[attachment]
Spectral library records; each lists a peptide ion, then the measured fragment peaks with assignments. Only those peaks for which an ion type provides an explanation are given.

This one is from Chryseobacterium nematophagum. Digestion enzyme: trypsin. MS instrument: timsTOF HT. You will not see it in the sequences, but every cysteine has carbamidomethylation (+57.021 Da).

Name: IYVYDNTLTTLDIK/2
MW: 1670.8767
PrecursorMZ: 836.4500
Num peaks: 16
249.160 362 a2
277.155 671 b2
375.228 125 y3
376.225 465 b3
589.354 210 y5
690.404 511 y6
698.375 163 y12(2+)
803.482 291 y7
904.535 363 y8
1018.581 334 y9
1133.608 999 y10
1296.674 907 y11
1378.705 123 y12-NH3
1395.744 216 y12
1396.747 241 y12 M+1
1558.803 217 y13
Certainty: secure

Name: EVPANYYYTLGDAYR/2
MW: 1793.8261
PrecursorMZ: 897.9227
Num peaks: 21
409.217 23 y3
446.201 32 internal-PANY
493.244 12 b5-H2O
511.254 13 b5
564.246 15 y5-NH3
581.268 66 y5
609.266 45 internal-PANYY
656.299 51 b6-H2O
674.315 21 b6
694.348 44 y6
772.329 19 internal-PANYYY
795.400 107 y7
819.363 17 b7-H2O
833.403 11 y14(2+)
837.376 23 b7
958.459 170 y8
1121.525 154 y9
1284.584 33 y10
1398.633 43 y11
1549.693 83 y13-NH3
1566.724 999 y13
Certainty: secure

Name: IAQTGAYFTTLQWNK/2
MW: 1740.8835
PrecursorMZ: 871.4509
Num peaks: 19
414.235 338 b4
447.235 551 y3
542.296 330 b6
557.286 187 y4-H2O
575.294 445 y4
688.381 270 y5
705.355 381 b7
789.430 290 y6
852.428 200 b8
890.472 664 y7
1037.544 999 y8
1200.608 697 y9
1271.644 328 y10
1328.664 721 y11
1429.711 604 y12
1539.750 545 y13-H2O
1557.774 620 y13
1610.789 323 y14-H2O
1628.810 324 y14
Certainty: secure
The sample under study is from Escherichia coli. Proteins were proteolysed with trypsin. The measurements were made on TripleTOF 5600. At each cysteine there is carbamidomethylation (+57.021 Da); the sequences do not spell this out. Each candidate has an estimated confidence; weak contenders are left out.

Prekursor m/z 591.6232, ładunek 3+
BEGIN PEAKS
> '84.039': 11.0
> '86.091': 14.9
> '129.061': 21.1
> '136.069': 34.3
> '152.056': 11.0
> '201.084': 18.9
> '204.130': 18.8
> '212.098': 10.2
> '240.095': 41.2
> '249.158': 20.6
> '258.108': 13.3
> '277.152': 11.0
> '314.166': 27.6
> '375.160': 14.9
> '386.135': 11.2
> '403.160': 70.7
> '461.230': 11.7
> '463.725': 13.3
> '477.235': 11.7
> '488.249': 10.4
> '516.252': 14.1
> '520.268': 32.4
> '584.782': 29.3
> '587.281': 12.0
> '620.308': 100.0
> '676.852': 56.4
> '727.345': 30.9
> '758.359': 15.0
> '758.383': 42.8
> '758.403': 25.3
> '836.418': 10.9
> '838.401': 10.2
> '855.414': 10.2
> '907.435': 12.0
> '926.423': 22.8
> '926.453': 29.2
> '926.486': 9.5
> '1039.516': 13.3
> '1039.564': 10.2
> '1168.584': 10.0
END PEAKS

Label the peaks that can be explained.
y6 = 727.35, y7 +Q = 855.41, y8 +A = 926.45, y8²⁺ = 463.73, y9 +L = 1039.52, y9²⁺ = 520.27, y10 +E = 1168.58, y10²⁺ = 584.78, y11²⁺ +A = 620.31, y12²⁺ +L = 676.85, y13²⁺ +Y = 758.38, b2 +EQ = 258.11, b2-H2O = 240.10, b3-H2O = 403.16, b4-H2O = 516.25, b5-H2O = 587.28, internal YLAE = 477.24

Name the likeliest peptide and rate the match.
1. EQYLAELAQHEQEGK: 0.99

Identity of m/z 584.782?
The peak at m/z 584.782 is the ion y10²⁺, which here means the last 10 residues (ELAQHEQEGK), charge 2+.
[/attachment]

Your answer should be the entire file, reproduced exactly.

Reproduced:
Spectral library records; each lists a peptide ion, then the measured fragment peaks with assignments. Only those peaks for which an ion type provides an explanation are given.

This one is from Chryseobacterium nematophagum. Digestion enzyme: trypsin. MS instrument: timsTOF HT. You will not see it in the sequences, but every cysteine has carbamidomethylation (+57.021 Da).

Name: IYVYDNTLTTLDIK/2
MW: 1670.8767
PrecursorMZ: 836.4500
Num peaks: 16
249.160 362 a2
277.155 671 b2
375.228 125 y3
376.225 465 b3
589.354 210 y5
690.404 511 y6
698.375 163 y12(2+)
803.482 291 y7
904.535 363 y8
1018.581 334 y9
1133.608 999 y10
1296.674 907 y11
1378.705 123 y12-NH3
1395.744 216 y12
1396.747 241 y12 M+1
1558.803 217 y13
Certainty: secure

Name: EVPANYYYTLGDAYR/2
MW: 1793.8261
PrecursorMZ: 897.9227
Num peaks: 21
409.217 23 y3
446.201 32 internal-PANY
493.244 12 b5-H2O
511.254 13 b5
564.246 15 y5-NH3
581.268 66 y5
609.266 45 internal-PANYY
656.299 51 b6-H2O
674.315 21 b6
694.348 44 y6
772.329 19 internal-PANYYY
795.400 107 y7
819.363 17 b7-H2O
833.403 11 y14(2+)
837.376 23 b7
958.459 170 y8
1121.525 154 y9
1284.584 33 y10
1398.633 43 y11
1549.693 83 y13-NH3
1566.724 999 y13
Certainty: secure

Name: IAQTGAYFTTLQWNK/2
MW: 1740.8835
PrecursorMZ: 871.4509
Num peaks: 19
414.235 338 b4
447.235 551 y3
542.296 330 b6
557.286 187 y4-H2O
575.294 445 y4
688.381 270 y5
705.355 381 b7
789.430 290 y6
852.428 200 b8
890.472 664 y7
1037.544 999 y8
1200.608 697 y9
1271.644 328 y10
1328.664 721 y11
1429.711 604 y12
1539.750 545 y13-H2O
1557.774 620 y13
1610.789 323 y14-H2O
1628.810 324 y14
Certainty: secure
The sample under study is from Escherichia coli. Proteins were proteolysed with trypsin. The measurements were made on TripleTOF 5600. At each cysteine there is carbamidomethylation (+57.021 Da); the sequences do not spell this out. Each candidate has an estimated confidence; weak contenders are left out.

Prekursor m/z 591.6232, ładunek 3+
BEGIN PEAKS
> '84.039': 11.0
> '86.091': 14.9
> '129.061': 21.1
> '136.069': 34.3
> '152.056': 11.0
> '201.084': 18.9
> '204.130': 18.8
> '212.098': 10.2
> '240.095': 41.2
> '249.158': 20.6
> '258.108': 13.3
> '277.152': 11.0
> '314.166': 27.6
> '375.160': 14.9
> '386.135': 11.2
> '403.160': 70.7
> '461.230': 11.7
> '463.725': 13.3
> '477.235': 11.7
> '488.249': 10.4
> '516.252': 14.1
> '520.268': 32.4
> '584.782': 29.3
> '587.281': 12.0
> '620.308': 100.0
> '676.852': 56.4
> '727.345': 30.9
> '758.359': 15.0
> '758.383': 42.8
> '758.403': 25.3
> '836.418': 10.9
> '838.401': 10.2
> '855.414': 10.2
> '907.435': 12.0
> '926.423': 22.8
> '926.453': 29.2
> '926.486': 9.5
> '1039.516': 13.3
> '1039.564': 10.2
> '1168.584': 10.0
END PEAKS

Label the peaks that can be explained.
y6 = 727.35, y7 +Q = 855.41, y8 +A = 926.45, y8²⁺ = 463.73, y9 +L = 1039.52, y9²⁺ = 520.27, y10 +E = 1168.58, y10²⁺ = 584.78, y11²⁺ +A = 620.31, y12²⁺ +L = 676.85, y13²⁺ +Y = 758.38, b2 +EQ = 258.11, b2-H2O = 240.10, b3-H2O = 403.16, b4-H2O = 516.25, b5-H2O = 587.28, internal YLAE = 477.24

Name the likeliest peptide and rate the match.
1. EQYLAELAQHEQEGK: 0.99

Identity of m/z 584.782?
The peak at m/z 584.782 is the ion y10²⁺, which here means the last 10 residues (ELAQHEQEGK), charge 2+.